Jack Hunter, Senior Researcher at IPPR North has reviewed the key points from the report in a blog which can be found here: https://www.ippr.org/blog/state-of-the-third-sector-in-the-north-west

The North West England report is  available here THIRD SECTOR TRENDS IN NORTH WEST ENGLAND 2016.

Reports from Yorkshire and the Humber and North East England are also available at these web addresses:

Yorkshire and the Humber:THIRD SECTOR TRENDS IN YORKSHIRE AND THE HUMBER 2016

North East England: http://www.communityfoundation.org.uk/post/ten-years-of-third-sector-trends/

 

 

 

 

 

Yorkshire and the Humber Third Sector Trends Study published

A major new report on the Third Sector in Yorkshire and the Humber has been  published by Policy&Practice  on Monday 17th July 2017.

The Third Sector Trends study has been running in Yorkshire and the Humber since 2010.  The first phase of the work, funded by Northern Rock Foundation established a baseline assessment of the size and structure of the sector. This work was carried out by NCVO and Southampton University.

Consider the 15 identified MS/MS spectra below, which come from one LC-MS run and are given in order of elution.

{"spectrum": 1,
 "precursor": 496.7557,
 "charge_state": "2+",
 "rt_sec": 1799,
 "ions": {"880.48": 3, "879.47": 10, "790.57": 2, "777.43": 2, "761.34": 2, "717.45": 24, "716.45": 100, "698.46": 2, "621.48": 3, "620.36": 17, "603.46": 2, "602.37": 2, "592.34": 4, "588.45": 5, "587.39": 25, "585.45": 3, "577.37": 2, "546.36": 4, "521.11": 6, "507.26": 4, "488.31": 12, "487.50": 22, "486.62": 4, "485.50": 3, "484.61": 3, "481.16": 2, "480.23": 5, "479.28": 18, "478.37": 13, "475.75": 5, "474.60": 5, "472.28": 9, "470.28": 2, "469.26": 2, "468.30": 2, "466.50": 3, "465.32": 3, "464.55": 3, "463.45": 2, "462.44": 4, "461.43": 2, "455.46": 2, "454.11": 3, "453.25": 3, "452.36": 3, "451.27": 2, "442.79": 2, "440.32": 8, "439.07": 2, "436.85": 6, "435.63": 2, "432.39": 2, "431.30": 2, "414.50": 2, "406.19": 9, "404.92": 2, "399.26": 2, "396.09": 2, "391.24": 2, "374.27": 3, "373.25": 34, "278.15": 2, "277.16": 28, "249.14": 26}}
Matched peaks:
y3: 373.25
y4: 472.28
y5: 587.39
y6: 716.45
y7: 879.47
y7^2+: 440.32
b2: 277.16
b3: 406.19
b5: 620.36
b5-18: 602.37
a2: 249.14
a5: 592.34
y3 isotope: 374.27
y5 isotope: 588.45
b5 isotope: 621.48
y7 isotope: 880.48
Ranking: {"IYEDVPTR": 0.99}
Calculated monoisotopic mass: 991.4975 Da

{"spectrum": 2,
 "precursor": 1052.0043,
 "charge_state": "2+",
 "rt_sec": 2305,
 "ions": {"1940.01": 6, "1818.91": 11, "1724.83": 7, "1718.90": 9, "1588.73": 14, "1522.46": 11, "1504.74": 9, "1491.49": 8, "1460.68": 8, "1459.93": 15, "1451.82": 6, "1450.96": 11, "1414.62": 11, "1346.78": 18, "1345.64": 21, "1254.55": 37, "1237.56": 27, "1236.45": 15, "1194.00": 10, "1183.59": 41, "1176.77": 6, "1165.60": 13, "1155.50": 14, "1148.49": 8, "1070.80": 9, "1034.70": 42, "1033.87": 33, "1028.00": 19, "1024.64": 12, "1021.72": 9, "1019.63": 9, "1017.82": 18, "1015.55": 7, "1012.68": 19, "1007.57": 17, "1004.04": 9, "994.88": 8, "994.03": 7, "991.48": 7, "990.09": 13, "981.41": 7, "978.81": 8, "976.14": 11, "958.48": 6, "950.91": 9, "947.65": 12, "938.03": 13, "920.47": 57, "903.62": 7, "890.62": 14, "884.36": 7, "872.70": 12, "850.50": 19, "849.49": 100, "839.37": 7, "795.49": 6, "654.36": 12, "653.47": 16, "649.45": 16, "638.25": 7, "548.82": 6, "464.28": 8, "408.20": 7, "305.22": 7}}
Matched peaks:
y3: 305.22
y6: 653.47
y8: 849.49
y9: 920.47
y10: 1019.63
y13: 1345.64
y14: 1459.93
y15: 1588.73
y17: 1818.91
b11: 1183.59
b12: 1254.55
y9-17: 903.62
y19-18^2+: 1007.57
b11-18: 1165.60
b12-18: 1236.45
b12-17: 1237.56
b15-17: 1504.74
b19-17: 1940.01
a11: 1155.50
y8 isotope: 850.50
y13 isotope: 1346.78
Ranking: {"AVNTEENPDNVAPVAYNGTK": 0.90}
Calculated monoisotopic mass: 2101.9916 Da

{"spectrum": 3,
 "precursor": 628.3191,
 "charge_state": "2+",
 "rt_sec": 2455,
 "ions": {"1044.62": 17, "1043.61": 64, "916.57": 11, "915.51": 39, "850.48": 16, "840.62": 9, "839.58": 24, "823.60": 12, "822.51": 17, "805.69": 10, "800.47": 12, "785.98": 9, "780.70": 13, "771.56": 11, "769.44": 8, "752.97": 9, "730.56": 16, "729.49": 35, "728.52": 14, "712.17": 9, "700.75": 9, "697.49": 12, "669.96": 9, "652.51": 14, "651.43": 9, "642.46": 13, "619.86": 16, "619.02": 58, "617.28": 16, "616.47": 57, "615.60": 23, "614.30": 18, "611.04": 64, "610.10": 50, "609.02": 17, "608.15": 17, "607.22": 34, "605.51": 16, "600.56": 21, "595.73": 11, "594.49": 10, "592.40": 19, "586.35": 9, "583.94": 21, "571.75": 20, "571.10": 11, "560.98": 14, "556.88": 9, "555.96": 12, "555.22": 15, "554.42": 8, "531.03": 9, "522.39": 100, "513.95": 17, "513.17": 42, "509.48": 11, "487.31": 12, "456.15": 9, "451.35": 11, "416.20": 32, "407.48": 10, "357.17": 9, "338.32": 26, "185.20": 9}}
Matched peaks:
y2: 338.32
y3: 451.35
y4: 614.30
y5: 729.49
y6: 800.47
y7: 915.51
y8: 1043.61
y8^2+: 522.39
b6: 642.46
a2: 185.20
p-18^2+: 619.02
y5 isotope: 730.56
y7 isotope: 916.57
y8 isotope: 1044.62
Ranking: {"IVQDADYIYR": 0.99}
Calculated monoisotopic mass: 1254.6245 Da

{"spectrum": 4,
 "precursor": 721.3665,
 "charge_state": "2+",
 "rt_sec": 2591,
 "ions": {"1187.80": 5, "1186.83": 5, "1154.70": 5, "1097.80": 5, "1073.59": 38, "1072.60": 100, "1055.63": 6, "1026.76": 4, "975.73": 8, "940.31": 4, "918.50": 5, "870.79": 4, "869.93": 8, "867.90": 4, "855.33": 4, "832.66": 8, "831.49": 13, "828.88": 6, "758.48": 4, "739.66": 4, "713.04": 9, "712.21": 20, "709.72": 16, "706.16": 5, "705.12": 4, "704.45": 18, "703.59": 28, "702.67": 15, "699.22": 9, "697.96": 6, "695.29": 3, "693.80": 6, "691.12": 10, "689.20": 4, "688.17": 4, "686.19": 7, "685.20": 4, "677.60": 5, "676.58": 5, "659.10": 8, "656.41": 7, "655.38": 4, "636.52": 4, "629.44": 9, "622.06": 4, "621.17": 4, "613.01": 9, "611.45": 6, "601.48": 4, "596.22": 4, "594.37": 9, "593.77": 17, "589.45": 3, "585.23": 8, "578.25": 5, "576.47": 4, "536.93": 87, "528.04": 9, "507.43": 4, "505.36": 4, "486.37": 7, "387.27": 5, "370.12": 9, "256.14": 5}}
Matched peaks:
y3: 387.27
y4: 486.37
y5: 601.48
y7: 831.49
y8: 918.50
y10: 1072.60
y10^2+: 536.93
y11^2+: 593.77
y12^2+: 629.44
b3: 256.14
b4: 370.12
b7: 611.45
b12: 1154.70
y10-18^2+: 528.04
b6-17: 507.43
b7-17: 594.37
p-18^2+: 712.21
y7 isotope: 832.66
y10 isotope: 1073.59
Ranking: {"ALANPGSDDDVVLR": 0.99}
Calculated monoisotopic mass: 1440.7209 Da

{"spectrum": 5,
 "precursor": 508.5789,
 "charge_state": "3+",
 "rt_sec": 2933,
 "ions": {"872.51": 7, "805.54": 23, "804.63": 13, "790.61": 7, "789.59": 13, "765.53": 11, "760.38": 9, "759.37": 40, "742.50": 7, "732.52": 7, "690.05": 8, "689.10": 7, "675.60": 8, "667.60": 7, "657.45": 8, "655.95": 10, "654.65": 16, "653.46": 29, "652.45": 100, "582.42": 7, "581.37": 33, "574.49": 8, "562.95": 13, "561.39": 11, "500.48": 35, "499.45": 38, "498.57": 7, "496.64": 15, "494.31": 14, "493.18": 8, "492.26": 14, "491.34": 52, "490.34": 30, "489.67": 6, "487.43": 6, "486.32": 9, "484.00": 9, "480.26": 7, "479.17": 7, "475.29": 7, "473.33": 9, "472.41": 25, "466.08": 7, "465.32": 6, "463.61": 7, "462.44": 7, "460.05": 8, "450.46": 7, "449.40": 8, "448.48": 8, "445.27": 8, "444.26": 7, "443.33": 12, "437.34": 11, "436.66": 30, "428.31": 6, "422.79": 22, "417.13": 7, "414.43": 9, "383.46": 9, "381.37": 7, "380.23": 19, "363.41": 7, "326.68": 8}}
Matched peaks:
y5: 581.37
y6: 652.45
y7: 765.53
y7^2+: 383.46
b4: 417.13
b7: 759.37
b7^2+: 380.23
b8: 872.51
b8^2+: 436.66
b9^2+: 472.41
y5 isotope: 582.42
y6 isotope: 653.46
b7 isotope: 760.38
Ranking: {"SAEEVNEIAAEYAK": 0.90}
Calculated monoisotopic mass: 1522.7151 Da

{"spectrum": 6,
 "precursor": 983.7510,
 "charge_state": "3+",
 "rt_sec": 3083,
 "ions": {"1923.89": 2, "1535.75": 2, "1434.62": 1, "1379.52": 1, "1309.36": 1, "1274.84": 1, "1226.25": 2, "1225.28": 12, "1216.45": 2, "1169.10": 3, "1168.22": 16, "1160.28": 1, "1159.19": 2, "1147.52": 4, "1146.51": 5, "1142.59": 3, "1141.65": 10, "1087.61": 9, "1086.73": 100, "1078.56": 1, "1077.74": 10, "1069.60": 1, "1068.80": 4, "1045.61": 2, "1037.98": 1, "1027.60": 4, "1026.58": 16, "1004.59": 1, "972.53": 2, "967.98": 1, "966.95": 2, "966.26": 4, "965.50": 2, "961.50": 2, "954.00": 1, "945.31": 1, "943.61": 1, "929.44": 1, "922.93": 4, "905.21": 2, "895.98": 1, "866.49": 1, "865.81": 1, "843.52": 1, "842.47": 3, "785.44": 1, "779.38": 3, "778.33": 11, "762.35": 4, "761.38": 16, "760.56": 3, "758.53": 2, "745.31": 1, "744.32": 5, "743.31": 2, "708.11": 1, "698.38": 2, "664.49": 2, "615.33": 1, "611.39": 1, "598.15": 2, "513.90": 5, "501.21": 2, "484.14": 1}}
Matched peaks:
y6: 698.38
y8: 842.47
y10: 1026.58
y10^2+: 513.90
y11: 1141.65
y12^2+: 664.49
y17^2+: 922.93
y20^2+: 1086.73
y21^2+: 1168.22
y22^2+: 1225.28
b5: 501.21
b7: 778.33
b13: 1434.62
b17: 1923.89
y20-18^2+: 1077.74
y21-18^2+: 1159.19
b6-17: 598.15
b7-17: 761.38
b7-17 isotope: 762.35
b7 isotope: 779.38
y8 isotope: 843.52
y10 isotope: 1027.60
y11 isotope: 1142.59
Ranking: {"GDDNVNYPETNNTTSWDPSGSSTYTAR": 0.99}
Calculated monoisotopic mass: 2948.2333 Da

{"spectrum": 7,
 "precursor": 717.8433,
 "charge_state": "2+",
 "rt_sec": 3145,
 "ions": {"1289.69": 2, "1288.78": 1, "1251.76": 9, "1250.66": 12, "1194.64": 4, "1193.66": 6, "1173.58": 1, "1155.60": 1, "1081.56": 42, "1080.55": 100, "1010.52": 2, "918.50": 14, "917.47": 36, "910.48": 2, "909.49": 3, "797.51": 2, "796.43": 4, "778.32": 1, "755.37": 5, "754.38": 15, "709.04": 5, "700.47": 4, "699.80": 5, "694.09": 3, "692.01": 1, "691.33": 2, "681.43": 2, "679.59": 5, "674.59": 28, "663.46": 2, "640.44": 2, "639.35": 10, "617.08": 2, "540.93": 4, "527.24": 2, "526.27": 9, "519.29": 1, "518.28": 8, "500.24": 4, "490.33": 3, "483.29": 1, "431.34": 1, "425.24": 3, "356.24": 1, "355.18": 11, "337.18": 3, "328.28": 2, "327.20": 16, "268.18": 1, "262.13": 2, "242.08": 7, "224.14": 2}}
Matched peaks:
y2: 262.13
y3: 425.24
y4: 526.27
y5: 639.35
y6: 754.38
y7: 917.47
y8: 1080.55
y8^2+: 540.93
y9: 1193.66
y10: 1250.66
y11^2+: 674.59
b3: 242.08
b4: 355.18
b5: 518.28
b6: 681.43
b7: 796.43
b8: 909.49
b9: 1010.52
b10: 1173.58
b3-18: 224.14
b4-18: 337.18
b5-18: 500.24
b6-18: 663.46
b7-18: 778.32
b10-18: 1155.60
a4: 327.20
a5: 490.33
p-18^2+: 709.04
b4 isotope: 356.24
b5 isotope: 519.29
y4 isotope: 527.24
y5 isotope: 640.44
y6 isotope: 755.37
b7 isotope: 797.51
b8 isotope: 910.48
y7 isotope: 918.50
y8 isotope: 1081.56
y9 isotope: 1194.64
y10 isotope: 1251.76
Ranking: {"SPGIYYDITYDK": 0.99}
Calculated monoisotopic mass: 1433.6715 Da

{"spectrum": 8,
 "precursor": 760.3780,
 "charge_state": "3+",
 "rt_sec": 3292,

In 2013, Joseph Rowntree Foundation (JRF) funded a major survey of over 1,000 charities in the region in collaboration with Involve Yorkshire & the Humber and St Chad’s College, Durham University. A second phase of the work was undertaken in 2016, also by Professor Tony Chapman of  St Chad’s College – again generously funded by JRF.

The results of the 2016 survey chart the progress the Third Sector has made over the last ten years in tackling key social, economic and environmental issues in the region.

The work runs alongside two other major studies in North West England, funded by Garfield Weston and IPPR North, and in the North East by Community Foundation Tyne & Wear and Northumberland who are now responsible for the legacy of the Northern Rock Foundation work and for the development of future iterations of the project.